This hearing loss panel also includes syndromic causes of hearing loss affecting the external structure of the ear such as microtia (HOXA2) and aural atresia (TSHZ1). Genes that cause hearing loss as an early occurring feature (FITM2) and genes with new or rarely reported associations with hearing loss are also included (AP1B1, ASIC5, ATOH1, CLDN9, DE1C, DMXL2, GRAP, IFNLR1, MAFB, MAP1B, MPZL2, REST, TBX1, TMEM126A, TMEM43, TRRAP, SLC44A4, NOG, PLS1, REEP6).

Testing Strategy

This hearing loss genetic test is performed using Next-Gen sequencing (NGS) with additional Sanger sequencing as necessary. This panel provides 99.6% coverage of all coding exons of the genes, plus 10 bases of flanking non-coding DNA in all available transcripts along with other non-coding regions in which pathogenic variants have been identified at PreventionGenetics or reported elsewhere. We define coverage as ≥20X NGS reads or Sanger sequencing.


  1. Ordering healthcare provider will determine if the individual meets eligibility criteria and discuss the test with the patient and/or caregiver.
  2. Either order the test using or refer for genetic counseling, plus test ordering using InformedDNA.
  3. If ordering test directly through PreventionGenetics, collect a specimen in the collection tube. For information on ordering specimen kits, see Specimen Collection and Shipping section.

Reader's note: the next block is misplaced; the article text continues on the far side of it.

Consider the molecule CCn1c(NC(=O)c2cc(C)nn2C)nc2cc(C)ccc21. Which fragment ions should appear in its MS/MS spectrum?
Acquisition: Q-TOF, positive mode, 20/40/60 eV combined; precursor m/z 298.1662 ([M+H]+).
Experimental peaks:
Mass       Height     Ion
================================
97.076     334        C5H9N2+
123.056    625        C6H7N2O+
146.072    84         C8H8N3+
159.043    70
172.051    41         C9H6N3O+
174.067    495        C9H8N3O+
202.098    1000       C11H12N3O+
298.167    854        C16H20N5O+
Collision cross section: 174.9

4. The genetic test will be processed at PreventionGenetics and the results will be sent to the ordering healthcare provider about 3 to 4 weeks after the lab receives the specimens and all appropriately completed paperwork. The ordering healthcare provider and/or genetic counselor will discuss the results with the patient and/or caregiver.

Genetic Counseling

There are two options for genetic counseling through the Resonate program:

  • Option 1: No-charge pre- and post-test counseling, plus ordering of hearing loss genetic testing by InformedDNA (a third-party service provider).
  • Option 2: When the healthcare provider orders genetic testing directly through PreventionGenetics, optional no-charge, post-test genetic counseling with InformedDNA (a third-party service provider) is available to patients.

Specimen Collection and Shipping


OCD-100 Buccal Swab (Preferred)

OCD-100 Buccal Swab used according to manufacturer instructions.

Specimens may be shipped at room temperature.

Specimen collection kits: Buccal specimen collection kits, which contain the TRF and the shipping label, may be ordered through the online order form or

Whole Blood

Collect 3 ml to 5 ml of whole blood in EDTA (purple top tube) or ACD (yellow top tube), minimum 1 ml for small infants.


Oragene™ or GeneFiX™ Saliva Collection kit used according to manufacturer instructions. DNA from saliva specimens is invariably contaminated with microbial and food DNA, which can impact specimen quality and may result in delayed testing and/or the need for a second specimen.


Label the specimen container with the patient's name, date of birth, and/or ID number. At least two identifiers should be listed on the specimen container. Specimen deliveries are accepted Monday-Saturday for all specimen types. Holiday schedules will be posted on our website at least one week prior to major holidays.